The Goats of West Point

Where are they now?

But education reformers didn’t like this practice. They called it the Cult of the Goat. So West Point went to alphabetical order for graduation, except for the very top people. However, there is still a list of who ranks where and even though the list is kept under wraps, on graduation day everybody knows who the Goat is. As they go down the list alphabetically, suddenly somewhere in the middle everyone starts cheering. And if you don’t know why, you don’t understand why everyone starts cheering. The reason is that person is the Goat. The tradition has been much more durable than these bureaucrats have given it credit for.

How do they get the word out to the cadets?
I’m not exactly sure how the word is spread. But in these days of e-mail I think it’s probably a pretty easy thing to do. Somebody gets the word out and on that day everybody knows.

Has West Point lost anything by officially doing away with this tradition?
Oh sure, I’m a great believer in tradition. I think they say a lot about cultures, institutions, and who we are. It’s a very American thing to celebrate the underdog. I think our country was founded by a lot of underdogs and people who were kicked out of a lot of the best countries in Europe. And we have made a great country. The most powerful, most influential country in the world in human history has been built by people who fled Europe because they were peasants or just weren’t succeeding there so they came here. And the Goat tradition grew out of that. It’s a very natural, spontaneous, American tradition. It’s something that should be honored and I think West Point should bring it back officially, but even if they don’t it’s still going to be there.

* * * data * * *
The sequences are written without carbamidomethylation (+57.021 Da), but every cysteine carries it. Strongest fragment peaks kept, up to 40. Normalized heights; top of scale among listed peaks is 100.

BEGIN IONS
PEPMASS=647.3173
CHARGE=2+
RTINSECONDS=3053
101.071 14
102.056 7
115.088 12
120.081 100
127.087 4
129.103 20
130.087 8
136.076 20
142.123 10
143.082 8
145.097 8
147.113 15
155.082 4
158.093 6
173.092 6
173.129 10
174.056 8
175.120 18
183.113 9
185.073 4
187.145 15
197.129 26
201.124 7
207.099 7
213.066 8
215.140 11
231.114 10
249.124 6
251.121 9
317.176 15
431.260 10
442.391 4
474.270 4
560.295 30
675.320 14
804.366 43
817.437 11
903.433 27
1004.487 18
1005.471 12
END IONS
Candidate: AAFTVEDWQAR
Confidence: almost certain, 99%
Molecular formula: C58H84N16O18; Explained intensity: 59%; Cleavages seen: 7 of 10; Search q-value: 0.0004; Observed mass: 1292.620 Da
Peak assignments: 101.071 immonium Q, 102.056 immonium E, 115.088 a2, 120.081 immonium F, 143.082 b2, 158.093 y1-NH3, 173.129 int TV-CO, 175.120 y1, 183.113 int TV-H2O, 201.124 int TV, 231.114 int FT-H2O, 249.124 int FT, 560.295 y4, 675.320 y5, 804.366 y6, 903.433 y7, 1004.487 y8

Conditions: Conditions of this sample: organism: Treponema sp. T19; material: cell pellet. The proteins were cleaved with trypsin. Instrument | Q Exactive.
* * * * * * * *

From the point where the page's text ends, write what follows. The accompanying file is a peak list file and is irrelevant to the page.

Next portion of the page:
See also:
Still Standing: George Custer in the 21st Century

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